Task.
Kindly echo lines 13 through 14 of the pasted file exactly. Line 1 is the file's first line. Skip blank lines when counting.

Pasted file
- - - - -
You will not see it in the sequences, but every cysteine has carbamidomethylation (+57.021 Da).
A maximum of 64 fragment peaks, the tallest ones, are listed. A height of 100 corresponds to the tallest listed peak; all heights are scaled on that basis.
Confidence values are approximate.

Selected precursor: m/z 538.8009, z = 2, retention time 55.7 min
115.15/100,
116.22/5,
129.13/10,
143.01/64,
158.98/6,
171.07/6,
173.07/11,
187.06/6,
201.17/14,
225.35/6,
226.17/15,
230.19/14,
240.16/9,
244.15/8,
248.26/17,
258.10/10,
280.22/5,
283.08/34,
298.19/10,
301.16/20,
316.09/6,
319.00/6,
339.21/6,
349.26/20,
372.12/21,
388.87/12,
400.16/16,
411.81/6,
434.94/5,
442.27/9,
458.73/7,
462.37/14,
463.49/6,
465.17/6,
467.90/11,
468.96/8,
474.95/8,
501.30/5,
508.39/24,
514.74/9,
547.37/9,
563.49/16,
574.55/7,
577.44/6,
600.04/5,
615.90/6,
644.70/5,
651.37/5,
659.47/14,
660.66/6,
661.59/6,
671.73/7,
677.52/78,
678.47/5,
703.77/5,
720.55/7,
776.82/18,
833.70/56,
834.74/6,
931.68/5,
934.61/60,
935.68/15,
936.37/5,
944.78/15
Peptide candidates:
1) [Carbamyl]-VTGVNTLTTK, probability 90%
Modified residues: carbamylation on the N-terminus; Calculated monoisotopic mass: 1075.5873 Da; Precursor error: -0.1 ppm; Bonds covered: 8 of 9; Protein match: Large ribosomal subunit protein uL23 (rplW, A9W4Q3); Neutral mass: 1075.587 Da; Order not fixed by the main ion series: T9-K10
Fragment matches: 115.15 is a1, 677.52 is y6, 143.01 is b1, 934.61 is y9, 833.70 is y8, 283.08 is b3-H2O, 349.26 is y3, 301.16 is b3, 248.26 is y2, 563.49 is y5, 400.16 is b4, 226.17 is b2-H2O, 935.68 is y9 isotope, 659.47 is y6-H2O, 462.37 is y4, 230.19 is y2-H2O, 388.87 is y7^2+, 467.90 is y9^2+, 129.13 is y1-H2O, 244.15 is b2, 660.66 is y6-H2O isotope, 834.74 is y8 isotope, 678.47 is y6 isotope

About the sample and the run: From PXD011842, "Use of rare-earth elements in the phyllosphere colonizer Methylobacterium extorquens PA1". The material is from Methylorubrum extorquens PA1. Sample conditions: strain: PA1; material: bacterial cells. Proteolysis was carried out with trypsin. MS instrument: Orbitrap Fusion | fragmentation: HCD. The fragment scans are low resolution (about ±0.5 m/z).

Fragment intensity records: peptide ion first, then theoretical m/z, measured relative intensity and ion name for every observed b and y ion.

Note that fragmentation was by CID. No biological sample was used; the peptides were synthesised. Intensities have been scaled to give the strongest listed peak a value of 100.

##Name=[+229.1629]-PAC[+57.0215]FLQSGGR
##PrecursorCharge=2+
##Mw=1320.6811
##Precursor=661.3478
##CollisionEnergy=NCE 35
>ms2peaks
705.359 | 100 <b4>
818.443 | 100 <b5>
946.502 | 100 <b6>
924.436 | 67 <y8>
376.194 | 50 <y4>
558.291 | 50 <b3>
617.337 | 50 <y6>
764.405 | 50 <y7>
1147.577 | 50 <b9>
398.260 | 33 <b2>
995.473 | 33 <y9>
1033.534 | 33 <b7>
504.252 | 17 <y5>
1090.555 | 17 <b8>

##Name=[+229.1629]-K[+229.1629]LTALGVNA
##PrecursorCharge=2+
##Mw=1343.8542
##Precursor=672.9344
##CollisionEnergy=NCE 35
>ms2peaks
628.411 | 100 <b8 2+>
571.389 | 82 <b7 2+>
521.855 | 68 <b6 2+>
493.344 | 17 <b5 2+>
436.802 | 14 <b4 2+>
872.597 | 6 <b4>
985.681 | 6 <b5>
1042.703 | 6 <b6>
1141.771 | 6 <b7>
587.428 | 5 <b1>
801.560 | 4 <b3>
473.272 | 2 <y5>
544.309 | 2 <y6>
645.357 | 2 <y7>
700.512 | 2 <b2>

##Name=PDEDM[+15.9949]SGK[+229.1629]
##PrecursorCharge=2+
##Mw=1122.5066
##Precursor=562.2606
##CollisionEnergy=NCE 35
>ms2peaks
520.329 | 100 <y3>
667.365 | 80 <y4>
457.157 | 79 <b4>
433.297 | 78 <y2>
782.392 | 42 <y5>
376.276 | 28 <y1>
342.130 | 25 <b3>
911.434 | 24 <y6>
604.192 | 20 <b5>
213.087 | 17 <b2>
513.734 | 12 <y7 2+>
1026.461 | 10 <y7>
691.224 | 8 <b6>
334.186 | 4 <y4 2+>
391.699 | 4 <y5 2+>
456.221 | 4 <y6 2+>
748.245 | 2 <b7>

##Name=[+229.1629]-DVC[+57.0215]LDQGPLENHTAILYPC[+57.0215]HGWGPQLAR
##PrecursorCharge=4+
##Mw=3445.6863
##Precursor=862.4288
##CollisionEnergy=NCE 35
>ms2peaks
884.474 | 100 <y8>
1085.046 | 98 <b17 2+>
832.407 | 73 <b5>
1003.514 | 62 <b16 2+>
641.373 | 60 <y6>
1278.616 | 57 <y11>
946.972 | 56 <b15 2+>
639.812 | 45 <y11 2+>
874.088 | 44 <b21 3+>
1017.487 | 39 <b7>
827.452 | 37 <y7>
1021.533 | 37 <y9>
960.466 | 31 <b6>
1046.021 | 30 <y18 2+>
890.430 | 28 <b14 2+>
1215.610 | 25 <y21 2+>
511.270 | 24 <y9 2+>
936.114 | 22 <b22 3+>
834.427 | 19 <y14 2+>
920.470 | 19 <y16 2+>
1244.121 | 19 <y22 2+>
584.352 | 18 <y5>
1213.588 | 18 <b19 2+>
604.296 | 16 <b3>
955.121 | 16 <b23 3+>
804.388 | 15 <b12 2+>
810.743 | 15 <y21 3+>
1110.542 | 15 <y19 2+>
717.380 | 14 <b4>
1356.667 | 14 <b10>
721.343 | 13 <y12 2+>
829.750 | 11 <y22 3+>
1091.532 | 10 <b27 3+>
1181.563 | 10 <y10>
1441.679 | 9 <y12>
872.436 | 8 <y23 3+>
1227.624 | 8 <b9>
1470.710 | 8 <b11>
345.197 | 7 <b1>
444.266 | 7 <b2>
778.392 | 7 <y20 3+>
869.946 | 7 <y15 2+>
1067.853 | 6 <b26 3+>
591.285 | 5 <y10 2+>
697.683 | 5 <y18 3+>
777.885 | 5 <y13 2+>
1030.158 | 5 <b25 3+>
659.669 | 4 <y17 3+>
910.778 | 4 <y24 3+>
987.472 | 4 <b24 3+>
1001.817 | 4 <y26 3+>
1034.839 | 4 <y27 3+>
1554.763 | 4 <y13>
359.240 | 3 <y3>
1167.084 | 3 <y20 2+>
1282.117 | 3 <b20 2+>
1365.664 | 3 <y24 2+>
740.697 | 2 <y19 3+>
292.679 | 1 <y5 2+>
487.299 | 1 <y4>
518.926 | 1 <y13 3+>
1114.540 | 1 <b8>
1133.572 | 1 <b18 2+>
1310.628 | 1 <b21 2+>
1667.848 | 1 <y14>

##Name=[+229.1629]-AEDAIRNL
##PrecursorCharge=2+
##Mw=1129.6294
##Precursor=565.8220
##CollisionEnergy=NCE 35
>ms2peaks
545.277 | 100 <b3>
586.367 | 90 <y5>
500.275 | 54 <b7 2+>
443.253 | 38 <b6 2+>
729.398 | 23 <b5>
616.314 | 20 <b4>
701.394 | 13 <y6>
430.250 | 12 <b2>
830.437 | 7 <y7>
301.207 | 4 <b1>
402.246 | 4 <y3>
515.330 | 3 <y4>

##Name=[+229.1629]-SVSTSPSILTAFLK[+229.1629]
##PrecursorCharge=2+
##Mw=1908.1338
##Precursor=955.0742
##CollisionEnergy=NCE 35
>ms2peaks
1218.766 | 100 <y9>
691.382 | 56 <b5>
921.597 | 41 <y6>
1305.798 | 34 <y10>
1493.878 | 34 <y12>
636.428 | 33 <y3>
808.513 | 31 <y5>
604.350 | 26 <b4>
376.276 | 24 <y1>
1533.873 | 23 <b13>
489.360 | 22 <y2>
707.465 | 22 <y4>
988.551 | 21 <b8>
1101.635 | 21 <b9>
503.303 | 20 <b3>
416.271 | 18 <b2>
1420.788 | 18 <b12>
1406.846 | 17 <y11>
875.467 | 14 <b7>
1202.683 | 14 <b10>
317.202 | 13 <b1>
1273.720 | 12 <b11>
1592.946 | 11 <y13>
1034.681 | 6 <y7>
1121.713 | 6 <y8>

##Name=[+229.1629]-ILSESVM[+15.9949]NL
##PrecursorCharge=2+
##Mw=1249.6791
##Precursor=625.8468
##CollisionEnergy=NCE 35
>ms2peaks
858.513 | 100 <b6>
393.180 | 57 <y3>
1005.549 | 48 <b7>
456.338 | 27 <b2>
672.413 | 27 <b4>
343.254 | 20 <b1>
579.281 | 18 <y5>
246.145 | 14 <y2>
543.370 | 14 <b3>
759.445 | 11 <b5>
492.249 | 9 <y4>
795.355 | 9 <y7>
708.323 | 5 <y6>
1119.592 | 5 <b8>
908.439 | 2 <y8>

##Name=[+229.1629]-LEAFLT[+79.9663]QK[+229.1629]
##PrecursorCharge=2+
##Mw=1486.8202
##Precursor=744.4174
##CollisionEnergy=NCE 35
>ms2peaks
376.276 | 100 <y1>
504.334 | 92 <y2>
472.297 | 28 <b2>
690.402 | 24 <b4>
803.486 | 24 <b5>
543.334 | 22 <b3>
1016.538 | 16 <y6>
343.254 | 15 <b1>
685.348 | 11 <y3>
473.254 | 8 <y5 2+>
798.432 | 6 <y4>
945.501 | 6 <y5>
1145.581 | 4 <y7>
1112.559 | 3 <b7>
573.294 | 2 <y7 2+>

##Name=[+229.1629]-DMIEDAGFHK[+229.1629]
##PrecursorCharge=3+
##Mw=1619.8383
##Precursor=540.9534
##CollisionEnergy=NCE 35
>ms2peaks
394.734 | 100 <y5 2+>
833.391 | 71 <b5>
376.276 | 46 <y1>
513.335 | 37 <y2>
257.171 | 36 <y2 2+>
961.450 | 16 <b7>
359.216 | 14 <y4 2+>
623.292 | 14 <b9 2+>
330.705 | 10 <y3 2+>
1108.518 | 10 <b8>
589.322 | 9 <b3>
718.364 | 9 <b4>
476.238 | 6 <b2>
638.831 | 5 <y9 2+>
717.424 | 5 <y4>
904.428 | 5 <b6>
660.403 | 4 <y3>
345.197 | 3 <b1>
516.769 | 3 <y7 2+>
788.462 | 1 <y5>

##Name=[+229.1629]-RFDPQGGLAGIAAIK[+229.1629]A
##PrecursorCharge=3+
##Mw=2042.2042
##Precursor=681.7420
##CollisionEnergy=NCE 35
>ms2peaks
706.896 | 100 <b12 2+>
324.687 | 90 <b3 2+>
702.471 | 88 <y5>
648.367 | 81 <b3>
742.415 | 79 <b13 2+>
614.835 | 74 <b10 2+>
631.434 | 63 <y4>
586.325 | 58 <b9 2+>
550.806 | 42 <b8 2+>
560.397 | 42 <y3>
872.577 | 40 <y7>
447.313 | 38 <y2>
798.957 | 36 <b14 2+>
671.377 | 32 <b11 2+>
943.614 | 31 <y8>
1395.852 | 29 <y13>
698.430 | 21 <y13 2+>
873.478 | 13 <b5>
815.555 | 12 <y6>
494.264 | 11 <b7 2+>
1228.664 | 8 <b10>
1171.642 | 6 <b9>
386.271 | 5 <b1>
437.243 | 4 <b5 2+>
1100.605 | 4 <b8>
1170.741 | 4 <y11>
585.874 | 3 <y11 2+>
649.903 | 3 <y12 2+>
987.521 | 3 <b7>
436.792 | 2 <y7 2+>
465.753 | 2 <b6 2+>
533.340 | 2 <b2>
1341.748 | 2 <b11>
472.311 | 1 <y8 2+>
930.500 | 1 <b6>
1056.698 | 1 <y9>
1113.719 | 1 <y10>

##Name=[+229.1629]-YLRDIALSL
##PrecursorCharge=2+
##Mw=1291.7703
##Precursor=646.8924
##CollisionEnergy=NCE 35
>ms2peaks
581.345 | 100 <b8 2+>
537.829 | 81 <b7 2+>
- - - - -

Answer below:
201.17/14,
225.35/6,